157608 Cost effectiveness of diagnostic monitoring on HIV care in resource poor settings

Tuesday, November 6, 2007: 4:30 PM

Eran Bendavid, MD , Center for Health Policy, Stanford University, Stanford, CA
Akshay Rajwade , Department of Management Science and Engineering, Stanford University, Stanford, CA
Sean D. Young, MS , Department of Psychology, Stanford University, Stanford, CA
Douglas K. Owens, MD MS , VA Palo Alto Health Care System, Palo Alto, CA
Background: Although the number of HIV infected people receiving Highly Active Anti-Retroviral Therapy (HAART) has soared in recent years, relatively little attention has been paid to disease management in resource-poor settings.

Methods: We compared the incremental lifetime costs and benefits of three different strategies for managing HAART therapy: a symptom-based strategy, a CD4-based strategy, and a CD4 plus viral load strategy for starting and switching regimens. We used published data from the Cape Town AIDS Cohort and constructed a microsimulation of HIV disease. For the base case, we estimated the cost of a CD4 cytometer to be about $35,000, a throughput of 30 specimens per day, and a cost per test of $15.

Results: Use of CD4 counts to guide treatment was highly effective and cost-effective. Compared to a symptom-based approach, starting treatment at a threshold of 350 cells/ml and monitoring CD4 and viral load every 3 months had an incremental cost-effectiveness ratio of about $1,100 per life year gained. Strategies where treatment was started at a threshold of 200 cells/ml and diagnostic tests were performed every 3 months were less effective and more expensive. Lifetime testing costs varied by about $500 per patient between the most expensive diagnostic equipment and the least costly equipment. Using viral load in addition to CD4 was substantially more expensive than using CD4 alone and produced only modest incremental health benefit.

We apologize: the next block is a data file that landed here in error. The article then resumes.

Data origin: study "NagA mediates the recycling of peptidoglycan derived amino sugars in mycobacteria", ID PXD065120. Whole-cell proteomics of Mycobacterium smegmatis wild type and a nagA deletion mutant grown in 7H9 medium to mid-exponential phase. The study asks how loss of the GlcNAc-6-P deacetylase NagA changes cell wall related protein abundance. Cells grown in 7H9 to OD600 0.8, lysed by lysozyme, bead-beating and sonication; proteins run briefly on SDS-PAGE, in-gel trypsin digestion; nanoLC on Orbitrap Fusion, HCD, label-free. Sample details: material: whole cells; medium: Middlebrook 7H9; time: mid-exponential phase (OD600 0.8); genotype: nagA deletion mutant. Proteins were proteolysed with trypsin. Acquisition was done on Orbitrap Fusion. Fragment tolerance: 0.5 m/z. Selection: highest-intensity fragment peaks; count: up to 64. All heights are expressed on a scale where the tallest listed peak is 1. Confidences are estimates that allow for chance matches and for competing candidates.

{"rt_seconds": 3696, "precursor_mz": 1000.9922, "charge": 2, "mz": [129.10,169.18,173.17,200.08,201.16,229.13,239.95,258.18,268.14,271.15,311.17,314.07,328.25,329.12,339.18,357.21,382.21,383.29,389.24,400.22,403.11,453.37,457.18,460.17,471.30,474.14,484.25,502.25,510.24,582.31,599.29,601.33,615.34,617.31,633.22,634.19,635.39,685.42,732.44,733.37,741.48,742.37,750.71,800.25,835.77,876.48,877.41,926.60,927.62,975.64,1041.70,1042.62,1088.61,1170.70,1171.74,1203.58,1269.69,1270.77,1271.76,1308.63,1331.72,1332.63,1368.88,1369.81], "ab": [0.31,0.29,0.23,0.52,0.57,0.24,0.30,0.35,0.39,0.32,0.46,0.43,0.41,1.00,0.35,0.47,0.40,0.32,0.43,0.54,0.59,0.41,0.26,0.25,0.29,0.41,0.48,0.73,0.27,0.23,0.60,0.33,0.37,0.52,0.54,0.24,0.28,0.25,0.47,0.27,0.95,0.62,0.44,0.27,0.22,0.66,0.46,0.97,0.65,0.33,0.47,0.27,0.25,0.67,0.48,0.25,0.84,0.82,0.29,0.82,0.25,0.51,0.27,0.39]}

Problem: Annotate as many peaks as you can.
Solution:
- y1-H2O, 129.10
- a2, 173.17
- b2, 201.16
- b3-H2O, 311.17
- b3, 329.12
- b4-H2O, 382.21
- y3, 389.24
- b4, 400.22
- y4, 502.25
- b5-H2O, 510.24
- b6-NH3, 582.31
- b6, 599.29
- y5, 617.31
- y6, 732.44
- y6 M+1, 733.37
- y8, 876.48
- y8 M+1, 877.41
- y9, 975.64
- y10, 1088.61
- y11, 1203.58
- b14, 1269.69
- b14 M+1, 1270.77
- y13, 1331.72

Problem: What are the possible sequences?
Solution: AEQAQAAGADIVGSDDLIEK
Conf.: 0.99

Conclusion: Using diagnostic monitoring for management of HAART therapy in resource-poor regions provides substantial health benefit with a modest investment in resources.

Learning Objectives:
1. Identify the costs and benefits of using CD4 monitoring in the management of HIV in resource-poor settings. 2. Isolate the impact of changing the costs of diagnostic equipment on the cost-effectiveness of HIV management strategies. 3. Recognize the additional impact of virus load monitoring on HIV outcomes, and distinguish the personal and societal benefits of maintaining viral suppression.

Presenting author's disclosure statement:

Any relevant financial relationships? No
Any institutionally-contracted trials related to this submission?

I agree to comply with the American Public Health Association Conflict of Interest and Commercial Support Guidelines, and to disclose to the participants any off-label or experimental uses of a commercial product or service discussed in my presentation.